Tuesday, 3 July 2007

US border security plan "will harm Texan wildlife"

A 10ft-high security wall which could extend for up to 700 miles along the Texan border with Mexico will cut directly through some of the US’s most important wildlife sites with possibly disastrous consequences.

The area around the Rio Grande, which marks the border between the two countries, is the northern limit for many tropical bird species, including Green Kingfisher, Brown Jay, White-collared Seedeater and Altamira Oriole. It is also home to the last population of Ocelots in the US, with fewer than 100 animals remaining. Habitat at world-famous sites like Santa Ana National Wildlife Refuge, Sabal Palm Grove Sanctuary and Bentsen-Rio State Park could be seriously disrupted, with a knock-on effect on nature tourism which is worth up to US $150 million to the area every year.

The wall is the initiative of the Department of Homeland Security in Washington, which believes it will deter illegal immigration. However, residents and local officials in the Rio Grande Valley are united in opposition to the plan, and point out that similar schemes elsewhere have failed – like the 14 miles of California wall, under which 46 tunnels have been found. They also point out that the region’s economy depends on trade and good relations with neighbouring Mexico.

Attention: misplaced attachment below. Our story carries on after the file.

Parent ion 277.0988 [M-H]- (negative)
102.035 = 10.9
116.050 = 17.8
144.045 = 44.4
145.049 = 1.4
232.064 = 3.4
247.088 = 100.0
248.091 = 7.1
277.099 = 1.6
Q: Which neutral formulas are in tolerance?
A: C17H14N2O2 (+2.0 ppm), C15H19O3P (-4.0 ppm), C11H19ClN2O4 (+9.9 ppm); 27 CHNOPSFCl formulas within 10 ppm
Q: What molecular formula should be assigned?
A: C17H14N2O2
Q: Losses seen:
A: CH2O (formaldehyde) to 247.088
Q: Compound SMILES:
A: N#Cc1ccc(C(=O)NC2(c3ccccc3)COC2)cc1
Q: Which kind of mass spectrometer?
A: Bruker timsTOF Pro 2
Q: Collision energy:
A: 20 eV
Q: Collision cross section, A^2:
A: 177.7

Ironically, another US government department, the Fish and Wildlife Service, has been working with agencies in Mexico to restore corridors of habitat that would allow for movement of wildlife between the two countries. That movement might be stopped by a wall, say its critics, and in the case of Ocelots it could compromise the animals' ability to breed successfully or establish new territories.

“The fence is going to interrupt the environment for a lot of species,” said Ken Kaemmerer, Curator of Mammals for the Dallas Zoo and leader of the Association of Zoos & Aquariums' Species Survival Plan for Ocelots.

Speaking on the wider implications of the plan, Steve Ahlenius, McAllen Chamber of Commerce President and CEO, explained: “Virtually to a person, people who actually live along the border and deal with Mexico every day are vehemently opposed to the wall for many reasons. Very few people here believe a wall will work to keep out illegal immigrants … if they build a 10-ft wall, someone will just build an 11-ft ladder. There are better ways.”

Read more in The Dallas Morning News …

Photo: Green Kingfisher at Sabal Palm Grove Sanctuary, Texas, by Dominic Mitchell